Consider a set of points P = {p_{1}, p_{2}, p_{3}, ..., p_{n}}; find the two
points closest to each other.

**Brute force:** The brute force method calculates the lengths of
all lines for all unique pairs of points and returns the pair forming
the shortest line. This is a solution that runs in quadratic time,
O(n^{2}). Can we do better?

**Divide-and-conquer:**
Consider if the set of points is sorted according to their x-value.
There is some mid-point along the x-axis that divides the set of
points in half (except in special circumstances---such as colinear points).
The closest pair of points must either both be in the left half of the
sorted points, or both in the right half, or they straddle the
midpoint such that one point is in the left half and the other in the right.

Finding the closest pair in the left half can be computed recursively, as can the closest pair in the right, so we need only concern ourselves with the case where the closest pair are endpoints to a line that straddles the midpoint.

Assume d_{l} and d_{r} are the distances for the
closest points in the left and right halves, respectively. Let
δ = min(d_{l}, d_{r}). Let d_{c} be the
distance between the closest points forming a line that straddles the
midpoint, and therefore is potentially less that δ. That is, if
d_{c} > δ then δ is our solution, otherwise
d_{c} will be our solution. Obviously only those points in
the left half of our set of points whose distance from the midpoint is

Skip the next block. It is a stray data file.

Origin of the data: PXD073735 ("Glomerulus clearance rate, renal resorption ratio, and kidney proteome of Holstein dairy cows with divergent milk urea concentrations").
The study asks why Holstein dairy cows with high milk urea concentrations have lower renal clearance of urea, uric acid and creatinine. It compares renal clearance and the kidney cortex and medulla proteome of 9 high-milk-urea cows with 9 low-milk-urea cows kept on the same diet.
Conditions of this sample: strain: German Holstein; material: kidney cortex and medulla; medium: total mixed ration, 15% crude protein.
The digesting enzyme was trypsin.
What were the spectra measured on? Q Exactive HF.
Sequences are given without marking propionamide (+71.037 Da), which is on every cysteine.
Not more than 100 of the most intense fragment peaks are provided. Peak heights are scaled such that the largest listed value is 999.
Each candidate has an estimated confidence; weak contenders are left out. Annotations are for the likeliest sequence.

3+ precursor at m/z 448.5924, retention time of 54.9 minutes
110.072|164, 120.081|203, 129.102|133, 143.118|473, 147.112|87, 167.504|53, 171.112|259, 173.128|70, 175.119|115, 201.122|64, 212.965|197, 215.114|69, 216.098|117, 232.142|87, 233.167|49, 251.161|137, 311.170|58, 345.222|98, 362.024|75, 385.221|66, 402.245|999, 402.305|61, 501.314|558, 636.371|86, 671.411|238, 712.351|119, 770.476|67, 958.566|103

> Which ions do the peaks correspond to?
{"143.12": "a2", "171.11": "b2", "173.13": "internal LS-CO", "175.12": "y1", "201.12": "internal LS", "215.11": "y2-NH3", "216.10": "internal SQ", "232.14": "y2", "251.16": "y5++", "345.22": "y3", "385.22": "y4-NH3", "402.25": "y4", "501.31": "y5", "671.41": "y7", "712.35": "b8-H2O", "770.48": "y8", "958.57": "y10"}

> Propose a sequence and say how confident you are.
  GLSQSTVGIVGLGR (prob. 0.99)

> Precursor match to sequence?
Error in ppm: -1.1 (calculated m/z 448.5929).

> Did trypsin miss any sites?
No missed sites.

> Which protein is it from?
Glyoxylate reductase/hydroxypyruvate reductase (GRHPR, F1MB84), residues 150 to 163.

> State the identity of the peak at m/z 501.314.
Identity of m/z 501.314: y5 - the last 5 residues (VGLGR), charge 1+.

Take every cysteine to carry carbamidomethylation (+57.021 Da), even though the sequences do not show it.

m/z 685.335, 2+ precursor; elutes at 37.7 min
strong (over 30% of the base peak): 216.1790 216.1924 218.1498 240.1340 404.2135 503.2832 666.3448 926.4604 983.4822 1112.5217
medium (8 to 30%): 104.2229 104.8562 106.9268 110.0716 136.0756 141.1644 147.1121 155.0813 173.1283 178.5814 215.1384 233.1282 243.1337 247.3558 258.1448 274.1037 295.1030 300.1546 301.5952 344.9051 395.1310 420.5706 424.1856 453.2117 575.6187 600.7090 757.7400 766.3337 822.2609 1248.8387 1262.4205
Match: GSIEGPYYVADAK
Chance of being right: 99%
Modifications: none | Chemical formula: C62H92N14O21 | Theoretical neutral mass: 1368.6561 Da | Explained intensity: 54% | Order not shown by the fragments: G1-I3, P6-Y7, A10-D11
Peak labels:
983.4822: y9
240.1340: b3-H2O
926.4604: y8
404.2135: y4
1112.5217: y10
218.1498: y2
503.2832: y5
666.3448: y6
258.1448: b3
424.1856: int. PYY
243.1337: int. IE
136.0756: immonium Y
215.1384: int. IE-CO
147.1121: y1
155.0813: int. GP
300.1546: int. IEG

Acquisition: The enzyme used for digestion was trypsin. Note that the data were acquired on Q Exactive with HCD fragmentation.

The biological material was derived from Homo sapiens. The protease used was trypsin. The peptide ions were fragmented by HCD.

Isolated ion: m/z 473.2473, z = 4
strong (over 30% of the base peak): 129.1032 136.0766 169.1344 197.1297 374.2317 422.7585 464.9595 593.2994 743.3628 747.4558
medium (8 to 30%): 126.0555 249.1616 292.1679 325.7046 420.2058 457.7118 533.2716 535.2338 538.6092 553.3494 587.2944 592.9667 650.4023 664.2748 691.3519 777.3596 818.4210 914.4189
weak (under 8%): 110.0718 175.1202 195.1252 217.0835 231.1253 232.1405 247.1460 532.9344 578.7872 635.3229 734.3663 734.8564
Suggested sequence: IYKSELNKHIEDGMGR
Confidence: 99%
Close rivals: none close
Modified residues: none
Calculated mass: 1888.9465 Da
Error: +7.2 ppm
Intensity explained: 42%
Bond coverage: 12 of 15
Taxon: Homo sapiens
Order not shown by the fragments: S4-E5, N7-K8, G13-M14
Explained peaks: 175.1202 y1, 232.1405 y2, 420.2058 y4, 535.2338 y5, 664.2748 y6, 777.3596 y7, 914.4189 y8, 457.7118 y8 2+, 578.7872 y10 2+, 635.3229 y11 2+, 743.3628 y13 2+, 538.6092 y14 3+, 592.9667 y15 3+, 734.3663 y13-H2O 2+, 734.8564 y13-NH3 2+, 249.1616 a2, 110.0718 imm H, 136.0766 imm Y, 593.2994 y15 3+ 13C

less than δ need be considered as part of the solution to d_{c} because
all other points would be too far away from the nearest point in the
right half; and, similarly, only those in the right half whose
distance from the midpoint is less than δ need be considered.
We shall call the regions within δ of the midpoint the left-strip
and the right-strip, respectively, and
d_{c} will be the distance between one point in the left-strip
and one point in the right-strip.

d_{c} is the Euclidean distance between two points calculated
using Pythagoras' Theorem. Only pairs of points whose difference
between x-values is less than δ and whose difference between
y-values is less than δ need be considered.
Therefore, we can compute d_{c} efficiently using the
following algorithm:

for i=1 to (numpoints in left-strip) for j=1 to (numpoints in right-strip) if (both x and y coordinate differences for p_{i}and p_{j}< δ) if(dist(p_{i},p_{j})< δ) δ = dist(p_{i}, p_{j})

Note that if the points in the left-strip and the points in the right-strip are ordered by their y-value, the inner loop can exit early once the difference in the y-values exceeds δ.